Most definitely not a new area of research, but an interesting one at that, many studies in the last few years have looked at the different patterns of activity in the brain when presented with both genuine and fake or forced laughter. Many studies have been conducted in order to demonstrate and prove this clear distinction.
A recent study, which was conducted by the Royal Holloway University of London, asked participants to choose which they found funny from a series of YouTube clips and subsequently measured their brain activation as they watched the clips and partook in genuine laughter. These were then compared to when the participant was partaking in fake or forced laughter. Two different patterns of ctivation were very apparent.
This and various other studies have found that fake laughter results in higher activity in the medial prefrontal cortex which is an area associated with problem-solving. This may be due to the fact that when we ourselves produce or when we hear fake laughter, we in turn try to figure out why the person (or ourselves) is doing it. It causes some confusion, or perhaps even one could say a disruption to our sense making.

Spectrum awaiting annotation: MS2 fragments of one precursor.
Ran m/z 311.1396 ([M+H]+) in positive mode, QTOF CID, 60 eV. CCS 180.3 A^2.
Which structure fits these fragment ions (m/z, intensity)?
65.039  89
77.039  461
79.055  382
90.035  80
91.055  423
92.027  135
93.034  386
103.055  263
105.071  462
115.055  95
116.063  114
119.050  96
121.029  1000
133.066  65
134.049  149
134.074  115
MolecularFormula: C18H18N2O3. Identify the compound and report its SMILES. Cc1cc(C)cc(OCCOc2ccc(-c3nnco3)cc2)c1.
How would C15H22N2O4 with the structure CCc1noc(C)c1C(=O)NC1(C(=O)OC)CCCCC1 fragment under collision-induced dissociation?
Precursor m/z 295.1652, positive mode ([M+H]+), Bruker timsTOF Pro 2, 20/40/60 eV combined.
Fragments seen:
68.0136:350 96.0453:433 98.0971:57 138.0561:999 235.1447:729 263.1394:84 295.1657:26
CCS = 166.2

On the other hand however, genuine laughter activates mainly the temporal lobe, the auditory areas and of course is then again linked to dopamine receptors.
So next time you are on the phone, attempting to keep calm and politely laugh as the old woman on the other end of the line asks you how to change the source on her new 42” flat screen TV for the 50th time (true story), you would want to make sure she’s not hooked up to an MRI scanner, her brain activation will lay bare all of your deceitfulness.